The Assessment of Myocardial Performance and the Impact of Pathological Processes on Cardiac Adaptation in the Neonatal Population using Functional Echocardiography
thesisposted on 05.08.2020 by Colm Breatnach
In order to distinguish essays and pre-prints from academic theses, we have a separate category. These are often much longer text based documents than a paper.
Introduction: Functional echocardiography is a rapidly expanding field in both research
and clinical settings. Newer techniques facilitate comprehensive and objective
assessments of myocardial performance not previously possible. Although work has been
done to assess feasibility and obtain reference values for several new modalities in
normal term and preterm infants, data is still lacking in several important disease states.
Objectives: We aim to study the impact of several important conditions on neonatal
myocardial function over the transitional period. We hypothesise that myocardial function
is impaired in certain conditions and that novel echocardiography techniques could
improve our ability to characterise disease severity and predict important outcomes.
Methods: We recruited several cohorts of infants including: control preterm and term
infants; preterm infants with haemodynamically significant ductus arteriosus and chronic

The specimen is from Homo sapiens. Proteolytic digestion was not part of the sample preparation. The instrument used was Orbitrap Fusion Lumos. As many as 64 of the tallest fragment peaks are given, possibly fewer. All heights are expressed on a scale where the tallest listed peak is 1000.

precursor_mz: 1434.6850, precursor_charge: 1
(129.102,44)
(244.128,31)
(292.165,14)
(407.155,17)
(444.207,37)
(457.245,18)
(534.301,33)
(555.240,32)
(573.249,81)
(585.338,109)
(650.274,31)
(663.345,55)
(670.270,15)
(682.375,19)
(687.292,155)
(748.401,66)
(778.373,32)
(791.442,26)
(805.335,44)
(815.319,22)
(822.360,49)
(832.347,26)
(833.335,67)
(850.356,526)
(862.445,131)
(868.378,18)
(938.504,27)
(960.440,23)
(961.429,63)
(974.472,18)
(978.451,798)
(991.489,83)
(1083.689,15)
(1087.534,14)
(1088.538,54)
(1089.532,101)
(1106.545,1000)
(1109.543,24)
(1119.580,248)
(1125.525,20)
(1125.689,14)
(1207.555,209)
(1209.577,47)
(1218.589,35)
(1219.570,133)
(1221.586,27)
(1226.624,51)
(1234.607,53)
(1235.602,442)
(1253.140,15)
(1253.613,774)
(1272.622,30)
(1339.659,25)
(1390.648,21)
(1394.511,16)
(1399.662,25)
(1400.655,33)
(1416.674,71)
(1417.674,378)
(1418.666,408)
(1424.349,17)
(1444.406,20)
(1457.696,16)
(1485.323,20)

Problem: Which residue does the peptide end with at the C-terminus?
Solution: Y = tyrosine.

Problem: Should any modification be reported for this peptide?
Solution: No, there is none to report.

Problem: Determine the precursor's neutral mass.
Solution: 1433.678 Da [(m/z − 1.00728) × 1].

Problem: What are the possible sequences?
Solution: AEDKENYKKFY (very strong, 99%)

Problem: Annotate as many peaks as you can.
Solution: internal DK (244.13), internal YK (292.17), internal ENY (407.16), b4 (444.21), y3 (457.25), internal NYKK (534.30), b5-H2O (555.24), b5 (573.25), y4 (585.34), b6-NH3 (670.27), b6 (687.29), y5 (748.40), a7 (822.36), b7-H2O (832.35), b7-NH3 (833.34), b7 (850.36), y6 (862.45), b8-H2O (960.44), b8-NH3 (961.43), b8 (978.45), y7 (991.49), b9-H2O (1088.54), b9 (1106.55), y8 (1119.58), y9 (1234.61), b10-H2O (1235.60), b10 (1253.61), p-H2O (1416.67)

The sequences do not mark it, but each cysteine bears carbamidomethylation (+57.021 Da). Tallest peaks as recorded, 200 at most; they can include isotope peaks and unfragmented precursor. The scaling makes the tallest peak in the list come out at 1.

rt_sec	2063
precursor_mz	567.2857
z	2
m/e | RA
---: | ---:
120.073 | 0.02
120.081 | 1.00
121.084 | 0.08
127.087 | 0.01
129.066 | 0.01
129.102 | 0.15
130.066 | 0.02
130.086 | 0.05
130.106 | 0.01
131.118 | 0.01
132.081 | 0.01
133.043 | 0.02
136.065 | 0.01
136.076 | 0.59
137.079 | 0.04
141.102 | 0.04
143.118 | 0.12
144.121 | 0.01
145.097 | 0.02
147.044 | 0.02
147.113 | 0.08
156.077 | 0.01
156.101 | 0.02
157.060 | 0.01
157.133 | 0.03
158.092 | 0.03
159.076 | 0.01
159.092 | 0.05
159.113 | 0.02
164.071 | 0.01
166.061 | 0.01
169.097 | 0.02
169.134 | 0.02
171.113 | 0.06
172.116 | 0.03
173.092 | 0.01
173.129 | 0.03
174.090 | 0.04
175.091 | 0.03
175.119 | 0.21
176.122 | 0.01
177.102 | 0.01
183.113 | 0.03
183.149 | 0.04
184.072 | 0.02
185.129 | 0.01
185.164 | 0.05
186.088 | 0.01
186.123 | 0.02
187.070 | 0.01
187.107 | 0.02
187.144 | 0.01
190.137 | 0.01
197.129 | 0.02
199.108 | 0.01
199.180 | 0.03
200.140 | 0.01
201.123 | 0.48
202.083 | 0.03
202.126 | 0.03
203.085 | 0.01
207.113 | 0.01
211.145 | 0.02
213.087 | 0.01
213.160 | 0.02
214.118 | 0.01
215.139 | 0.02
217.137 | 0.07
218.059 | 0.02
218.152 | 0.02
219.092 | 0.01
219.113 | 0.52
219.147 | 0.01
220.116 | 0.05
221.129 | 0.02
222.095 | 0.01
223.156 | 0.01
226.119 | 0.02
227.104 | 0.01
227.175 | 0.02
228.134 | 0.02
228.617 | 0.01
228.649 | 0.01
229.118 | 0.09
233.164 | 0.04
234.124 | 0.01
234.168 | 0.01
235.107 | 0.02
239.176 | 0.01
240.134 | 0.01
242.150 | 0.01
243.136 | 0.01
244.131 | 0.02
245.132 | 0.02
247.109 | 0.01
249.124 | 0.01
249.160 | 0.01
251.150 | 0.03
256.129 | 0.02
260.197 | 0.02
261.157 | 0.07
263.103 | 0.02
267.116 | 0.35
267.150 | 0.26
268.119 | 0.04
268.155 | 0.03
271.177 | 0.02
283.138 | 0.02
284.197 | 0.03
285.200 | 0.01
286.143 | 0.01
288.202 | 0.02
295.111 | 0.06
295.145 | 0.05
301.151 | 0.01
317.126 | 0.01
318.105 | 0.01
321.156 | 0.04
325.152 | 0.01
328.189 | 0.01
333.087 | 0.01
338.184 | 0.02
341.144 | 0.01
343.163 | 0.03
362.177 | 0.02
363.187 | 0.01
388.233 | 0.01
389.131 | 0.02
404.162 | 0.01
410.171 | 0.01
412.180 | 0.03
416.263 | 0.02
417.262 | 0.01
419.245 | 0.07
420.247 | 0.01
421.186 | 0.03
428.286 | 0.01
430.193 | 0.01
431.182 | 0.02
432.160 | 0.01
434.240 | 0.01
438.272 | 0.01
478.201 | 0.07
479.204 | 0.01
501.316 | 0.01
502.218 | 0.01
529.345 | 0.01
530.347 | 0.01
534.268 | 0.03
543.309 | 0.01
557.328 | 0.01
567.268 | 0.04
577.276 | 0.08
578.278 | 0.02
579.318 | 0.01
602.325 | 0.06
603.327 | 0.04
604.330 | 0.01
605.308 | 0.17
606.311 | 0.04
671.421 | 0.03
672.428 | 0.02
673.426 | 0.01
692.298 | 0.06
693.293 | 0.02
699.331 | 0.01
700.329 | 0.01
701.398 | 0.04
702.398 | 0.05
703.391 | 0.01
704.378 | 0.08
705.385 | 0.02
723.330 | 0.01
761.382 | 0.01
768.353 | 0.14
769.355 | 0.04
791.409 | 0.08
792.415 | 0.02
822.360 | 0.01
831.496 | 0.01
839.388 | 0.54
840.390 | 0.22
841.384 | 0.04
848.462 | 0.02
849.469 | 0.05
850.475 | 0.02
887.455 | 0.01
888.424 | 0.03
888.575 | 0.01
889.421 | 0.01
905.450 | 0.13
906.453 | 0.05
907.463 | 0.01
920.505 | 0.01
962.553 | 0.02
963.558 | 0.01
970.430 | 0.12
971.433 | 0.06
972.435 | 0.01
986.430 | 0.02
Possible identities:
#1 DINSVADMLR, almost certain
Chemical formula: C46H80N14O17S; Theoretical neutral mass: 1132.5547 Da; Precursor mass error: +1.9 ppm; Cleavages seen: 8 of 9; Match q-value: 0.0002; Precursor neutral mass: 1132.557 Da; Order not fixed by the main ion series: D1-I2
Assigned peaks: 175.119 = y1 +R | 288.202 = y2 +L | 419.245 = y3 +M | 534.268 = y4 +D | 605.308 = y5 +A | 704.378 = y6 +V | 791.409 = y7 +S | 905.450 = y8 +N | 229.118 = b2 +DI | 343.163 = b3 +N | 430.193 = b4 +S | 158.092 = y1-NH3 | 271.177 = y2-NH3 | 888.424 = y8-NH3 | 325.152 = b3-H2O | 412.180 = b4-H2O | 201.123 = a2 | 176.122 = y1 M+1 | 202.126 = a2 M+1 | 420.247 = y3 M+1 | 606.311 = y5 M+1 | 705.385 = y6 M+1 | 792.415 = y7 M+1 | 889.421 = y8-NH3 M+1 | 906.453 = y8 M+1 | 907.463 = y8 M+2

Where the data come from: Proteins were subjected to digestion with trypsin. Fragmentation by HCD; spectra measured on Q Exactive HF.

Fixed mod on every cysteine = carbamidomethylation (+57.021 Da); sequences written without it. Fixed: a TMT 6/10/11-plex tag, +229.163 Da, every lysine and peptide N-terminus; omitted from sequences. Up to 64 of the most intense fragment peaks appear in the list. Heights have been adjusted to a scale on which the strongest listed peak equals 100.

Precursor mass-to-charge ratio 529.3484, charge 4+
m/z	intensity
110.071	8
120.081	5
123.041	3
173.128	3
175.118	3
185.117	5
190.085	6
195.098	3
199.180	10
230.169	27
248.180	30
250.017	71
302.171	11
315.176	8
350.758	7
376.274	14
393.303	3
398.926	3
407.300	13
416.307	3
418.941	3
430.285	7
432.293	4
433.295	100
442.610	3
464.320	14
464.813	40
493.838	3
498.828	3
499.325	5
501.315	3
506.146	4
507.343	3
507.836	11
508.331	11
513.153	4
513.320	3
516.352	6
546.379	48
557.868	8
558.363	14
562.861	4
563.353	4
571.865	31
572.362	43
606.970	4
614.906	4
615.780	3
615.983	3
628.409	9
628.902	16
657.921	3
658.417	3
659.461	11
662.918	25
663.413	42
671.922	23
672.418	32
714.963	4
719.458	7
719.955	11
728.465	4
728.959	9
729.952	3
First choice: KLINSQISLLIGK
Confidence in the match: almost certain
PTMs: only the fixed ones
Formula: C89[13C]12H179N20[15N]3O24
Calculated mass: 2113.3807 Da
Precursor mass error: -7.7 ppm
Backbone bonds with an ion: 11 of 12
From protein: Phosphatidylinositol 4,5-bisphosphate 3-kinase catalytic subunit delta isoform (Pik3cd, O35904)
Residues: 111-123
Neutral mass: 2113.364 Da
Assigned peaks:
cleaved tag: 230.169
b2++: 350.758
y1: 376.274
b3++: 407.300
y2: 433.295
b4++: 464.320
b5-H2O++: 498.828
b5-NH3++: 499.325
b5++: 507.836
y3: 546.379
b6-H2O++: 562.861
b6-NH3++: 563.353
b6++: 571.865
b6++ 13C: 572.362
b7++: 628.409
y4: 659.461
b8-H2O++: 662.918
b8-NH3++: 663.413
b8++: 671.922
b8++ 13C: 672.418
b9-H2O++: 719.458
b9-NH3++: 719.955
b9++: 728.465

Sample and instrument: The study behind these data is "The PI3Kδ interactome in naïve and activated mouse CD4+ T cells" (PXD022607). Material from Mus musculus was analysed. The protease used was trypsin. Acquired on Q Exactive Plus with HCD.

lung disease; infants with hypoxic ischemic encephalopathy; monochorionic diamniotic
twins with twin to twin transfusion; and infants with Down syndrome with structurally
normal hearts. We performed three echocardiograms on Day 1 (6-12 hours), Day 2 (36-
48 hours) and Day 5 – 7. We compared our results in disease patient cohorts with a
cohort of healthy preterm and term infants.
Results: We have characterised myocardial performance in: preterm infants with and
without disease; healthy term infants; infants with hypoxic ischemic encephalopathy;
monochorionic diamniotic twins with and without twin to twin transfusion syndrome; and
infants with Down syndrome with structurally normal hearts. We have demonstrated
changes in haemodynamic status and cardiac function in these conditions and provided a
rationale for these changes, in addition to exploring markers of outcome predication.
Conclusion: Several important neonatal conditions affect myocardial performance during
the transitional period. An improved understanding of cardiac function can aid in our
ability to predict outcome and monitor disease. In the future, functional echocardiography
may act to guide intervention and improve our management of these patients.
First SupervisorProfessor Afif El-Khuffash
Second SupervisorDoctor Orla Franklin
Third SupervisorProfessor Naomi McCallion
CommentsA thesis submitted for the degree of Doctor of Philosophy from the Royal College of Surgeons in Ireland in 2018.
Published CitationBreathnach C. The Assessment of Myocardial Performance and the Impact of Pathological Processes on Cardiac Adaptation in the Neonatal Population using Functional Echocardiography [PhD Thesis]. Dublin: Royal College of Surgeons in Ireland; 2018
Degree NameDoctor of Philosophy (PhD)
Date of award30/06/2019
- Doctor of Philosophy (PhD)